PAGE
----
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Uber Eats Now Wants People to Dine In at Restaurants

A new app option allows customers to pre-order food... then eat it at the restaurant

Amazon, Instagram and Uber app on Various Devices Photo by Jaap Arriens/NurPhoto via Getty Images

Food delivery services like GrubHub, Postmates, and Uber Eats have been adding pick-up options — ways to collect fees on food orders they don’t even have to physically deliver. Now, Uber Eats is taking things to the next level by testing new feature: order-ahead food that you can then eat at the restaurant like a normal customer.

Over the last few months a “Dine-in” option has appeared on Uber Eats user interfaces in some cities. The option, presented alongside “Delivery” and “Pickup” at the top of the app screen, is exactly what it sounds like. “When you place an order through the Eats app and you go to the restaurant to collect it,” reads the service’s FAQ. “You can then choose to sit in the restaurant to eat your food.” Users in an online forum for Uber drivers spotted the option back in November 2018 — one driver noted the option was essentially “Uber Eats’s wet dream, cutting out the drivers completely.”

An Uber spokesperson confirms to Eater that the Dine-in Uber Eats app option launched in select cities in November and is currently being piloted in Dallas, Austin, Tucson, and San Diego. Unlike the Uber Eats delivery option, which charges fees for having food orders placed, picked up, and driven to customers doors, the Dine-in feature does not charge diners a fee for the service. Restaurants are charged a fee, which “differs by market and restaurant but is typically lower than the fee they pay for delivery.” Customers also have the option to tip food service employees through the app, if the restaurant partner opts in.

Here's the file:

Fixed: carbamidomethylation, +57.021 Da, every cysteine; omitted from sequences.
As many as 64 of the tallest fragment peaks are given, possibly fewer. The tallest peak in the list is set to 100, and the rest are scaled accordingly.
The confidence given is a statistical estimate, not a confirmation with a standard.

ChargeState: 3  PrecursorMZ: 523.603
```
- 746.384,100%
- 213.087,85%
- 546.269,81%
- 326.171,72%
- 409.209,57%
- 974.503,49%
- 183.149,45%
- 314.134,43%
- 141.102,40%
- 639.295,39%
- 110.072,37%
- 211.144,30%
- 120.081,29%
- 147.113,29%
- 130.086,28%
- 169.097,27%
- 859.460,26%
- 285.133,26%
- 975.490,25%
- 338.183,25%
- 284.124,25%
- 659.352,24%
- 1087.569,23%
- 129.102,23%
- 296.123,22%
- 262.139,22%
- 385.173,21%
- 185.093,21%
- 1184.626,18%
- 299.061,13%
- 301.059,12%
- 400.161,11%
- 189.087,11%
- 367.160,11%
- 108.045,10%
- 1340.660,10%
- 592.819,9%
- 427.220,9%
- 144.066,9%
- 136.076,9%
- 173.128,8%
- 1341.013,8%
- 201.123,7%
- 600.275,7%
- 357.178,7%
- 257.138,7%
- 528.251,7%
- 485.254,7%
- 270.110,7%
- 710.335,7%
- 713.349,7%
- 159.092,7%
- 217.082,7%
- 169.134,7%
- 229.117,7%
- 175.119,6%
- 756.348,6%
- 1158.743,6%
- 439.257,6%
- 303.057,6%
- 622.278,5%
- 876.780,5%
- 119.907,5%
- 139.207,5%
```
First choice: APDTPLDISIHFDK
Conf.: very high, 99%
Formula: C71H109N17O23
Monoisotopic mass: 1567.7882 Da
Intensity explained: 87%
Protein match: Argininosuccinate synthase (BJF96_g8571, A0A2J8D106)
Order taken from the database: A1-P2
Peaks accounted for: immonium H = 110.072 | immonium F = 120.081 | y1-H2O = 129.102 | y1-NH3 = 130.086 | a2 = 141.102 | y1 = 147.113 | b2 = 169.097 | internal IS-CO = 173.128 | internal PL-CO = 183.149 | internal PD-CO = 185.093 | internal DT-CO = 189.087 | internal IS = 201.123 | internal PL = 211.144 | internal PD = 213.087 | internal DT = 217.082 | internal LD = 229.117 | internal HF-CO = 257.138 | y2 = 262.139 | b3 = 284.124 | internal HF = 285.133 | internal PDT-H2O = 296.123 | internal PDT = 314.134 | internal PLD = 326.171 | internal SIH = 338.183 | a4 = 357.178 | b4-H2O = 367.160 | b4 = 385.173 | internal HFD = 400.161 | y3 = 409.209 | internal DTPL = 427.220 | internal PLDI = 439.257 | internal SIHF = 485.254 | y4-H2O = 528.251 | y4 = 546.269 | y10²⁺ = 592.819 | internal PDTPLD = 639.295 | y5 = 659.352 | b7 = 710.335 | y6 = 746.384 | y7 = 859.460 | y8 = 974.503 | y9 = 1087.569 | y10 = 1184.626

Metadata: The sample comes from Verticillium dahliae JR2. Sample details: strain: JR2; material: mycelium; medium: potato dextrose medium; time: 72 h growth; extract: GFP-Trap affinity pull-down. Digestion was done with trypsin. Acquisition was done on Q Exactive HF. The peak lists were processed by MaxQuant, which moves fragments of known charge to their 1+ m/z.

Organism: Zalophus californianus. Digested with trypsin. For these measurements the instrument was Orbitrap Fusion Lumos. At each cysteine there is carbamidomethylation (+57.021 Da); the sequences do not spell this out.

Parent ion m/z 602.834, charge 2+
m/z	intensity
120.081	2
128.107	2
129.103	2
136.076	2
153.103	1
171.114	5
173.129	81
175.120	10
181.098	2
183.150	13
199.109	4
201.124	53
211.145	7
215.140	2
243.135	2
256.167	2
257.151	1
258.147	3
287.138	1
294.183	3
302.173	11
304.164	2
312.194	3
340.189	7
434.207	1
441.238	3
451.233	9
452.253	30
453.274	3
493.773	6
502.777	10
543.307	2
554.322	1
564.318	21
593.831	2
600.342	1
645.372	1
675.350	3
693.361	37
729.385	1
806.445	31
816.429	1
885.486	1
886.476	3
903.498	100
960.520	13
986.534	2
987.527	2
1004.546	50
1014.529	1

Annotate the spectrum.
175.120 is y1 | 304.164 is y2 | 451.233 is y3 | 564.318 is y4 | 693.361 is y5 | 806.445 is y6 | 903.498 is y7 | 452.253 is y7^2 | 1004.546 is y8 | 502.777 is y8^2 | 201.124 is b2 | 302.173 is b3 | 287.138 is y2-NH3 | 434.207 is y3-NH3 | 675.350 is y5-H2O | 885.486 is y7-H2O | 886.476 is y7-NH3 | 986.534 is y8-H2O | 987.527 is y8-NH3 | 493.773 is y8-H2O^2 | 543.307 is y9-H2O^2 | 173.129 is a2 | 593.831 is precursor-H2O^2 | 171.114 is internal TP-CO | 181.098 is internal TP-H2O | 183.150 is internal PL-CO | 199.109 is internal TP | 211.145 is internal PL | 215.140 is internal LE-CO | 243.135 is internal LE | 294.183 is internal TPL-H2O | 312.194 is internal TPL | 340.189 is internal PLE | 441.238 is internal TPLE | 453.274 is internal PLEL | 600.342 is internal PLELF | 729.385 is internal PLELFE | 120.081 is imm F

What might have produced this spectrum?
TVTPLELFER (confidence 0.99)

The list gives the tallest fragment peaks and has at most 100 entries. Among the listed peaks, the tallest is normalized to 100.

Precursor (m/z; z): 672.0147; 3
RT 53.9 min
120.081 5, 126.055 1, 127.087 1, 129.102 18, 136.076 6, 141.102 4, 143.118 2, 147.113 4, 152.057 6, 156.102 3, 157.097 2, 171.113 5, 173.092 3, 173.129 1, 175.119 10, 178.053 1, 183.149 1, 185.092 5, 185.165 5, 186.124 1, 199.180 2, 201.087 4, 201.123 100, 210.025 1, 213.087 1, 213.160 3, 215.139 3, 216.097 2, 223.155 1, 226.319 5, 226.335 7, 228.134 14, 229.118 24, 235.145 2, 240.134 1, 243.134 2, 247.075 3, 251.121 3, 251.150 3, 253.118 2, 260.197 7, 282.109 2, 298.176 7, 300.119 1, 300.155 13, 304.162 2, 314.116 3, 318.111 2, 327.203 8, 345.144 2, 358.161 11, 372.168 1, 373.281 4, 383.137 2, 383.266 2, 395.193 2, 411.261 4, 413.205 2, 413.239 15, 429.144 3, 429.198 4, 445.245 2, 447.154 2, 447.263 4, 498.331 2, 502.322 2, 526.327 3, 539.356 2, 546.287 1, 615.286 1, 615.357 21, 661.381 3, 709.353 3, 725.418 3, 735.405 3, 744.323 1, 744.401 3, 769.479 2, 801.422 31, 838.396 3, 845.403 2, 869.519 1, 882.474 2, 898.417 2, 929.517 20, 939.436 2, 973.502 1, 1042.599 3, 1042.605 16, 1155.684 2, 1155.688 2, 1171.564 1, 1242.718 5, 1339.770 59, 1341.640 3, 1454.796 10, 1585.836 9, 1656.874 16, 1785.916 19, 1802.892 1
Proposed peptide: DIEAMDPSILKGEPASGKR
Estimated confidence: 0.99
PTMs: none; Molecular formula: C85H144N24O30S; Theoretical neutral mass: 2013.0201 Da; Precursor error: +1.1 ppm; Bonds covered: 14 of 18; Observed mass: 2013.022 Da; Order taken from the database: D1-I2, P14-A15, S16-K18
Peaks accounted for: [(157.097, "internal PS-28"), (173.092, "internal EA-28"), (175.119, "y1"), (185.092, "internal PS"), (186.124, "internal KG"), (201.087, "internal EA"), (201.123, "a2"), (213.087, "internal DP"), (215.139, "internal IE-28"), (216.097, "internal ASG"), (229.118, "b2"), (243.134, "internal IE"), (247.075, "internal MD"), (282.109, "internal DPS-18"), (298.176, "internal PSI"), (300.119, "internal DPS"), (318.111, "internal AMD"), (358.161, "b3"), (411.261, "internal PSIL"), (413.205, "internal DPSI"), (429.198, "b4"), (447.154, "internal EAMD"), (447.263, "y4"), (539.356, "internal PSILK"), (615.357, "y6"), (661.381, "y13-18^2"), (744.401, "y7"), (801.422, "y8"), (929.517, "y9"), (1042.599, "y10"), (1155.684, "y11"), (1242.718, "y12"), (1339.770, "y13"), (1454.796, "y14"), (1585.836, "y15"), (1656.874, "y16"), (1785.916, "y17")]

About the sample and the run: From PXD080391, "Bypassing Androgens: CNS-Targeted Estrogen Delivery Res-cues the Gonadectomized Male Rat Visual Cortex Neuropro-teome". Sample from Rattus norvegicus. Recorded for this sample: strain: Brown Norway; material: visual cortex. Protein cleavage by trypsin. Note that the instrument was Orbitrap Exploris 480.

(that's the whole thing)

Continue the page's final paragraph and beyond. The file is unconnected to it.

Uber says that the Dine-in feature is one way the company is making an effort to “bridge the gap” between customers and restaurants. Many customers discover new restaurants by ordering delivery through the app, the company says, and the Dine-in option allows those customers to then experience their meal in person. “We want to enable restaurants to focus on what they’re best at — making amazing food and providing top-notch service,” an Uber spokesperson writes in a statement. “By allowing customers to order and pay in the app, we streamline the experience for both the customers and the restaurant.” There are no plans at this time for a wider rollout.

The move seems designed to cross-promote Uber, the people-moving service, and Uber Eats, the brand’s behemoth food-delivery arm (Uber Eats claims to be the largest delivery service outside China). In a June earnings call — the company’s first since going public in May 2019 — Uber CEO Dara Khosrowshahi said the service would experiment “ways in which we can upsell our ride customers to Eats deals in a way that — you know, to be plain spoken — isn’t annoying,” as Techcrunch reported. Khosrowshahi continued: “I will tell you that we are very, very early in the stages of exploring the many, many ways in which our Ride business can help continue to build our Eats business and vice versa.”

One obvious way would be to drive diners to restaurants where they’ve already ordered their meal, cutting down on any wait time on the part of the diner. Or, in Khosrowshahi speak, per that earnings call: “You can have very little if any cannibalization of a Ride and throw a significant amount of potential demand onto the Eats side.”

Uber, it seems, needs to figure out its Eats problem. Uber sold $7.9 billion (that’s billion with a b) worth of food on Uber Eats in 2018 and still lost money on it, though the company prefer to casts its investments in the Uber Eats platform as a loss leader that helps to build its overall brand. Earlier this month, it added Eats to the main Uber app, allowing users to order through the main app instead of the separate Uber Eats app.

“We’re always experimenting with ways to make the Eats customer, restaurant partner, and delivery partner experience better,” Uber Eats says of the Dine-in pilot. “This is one of those many test features.”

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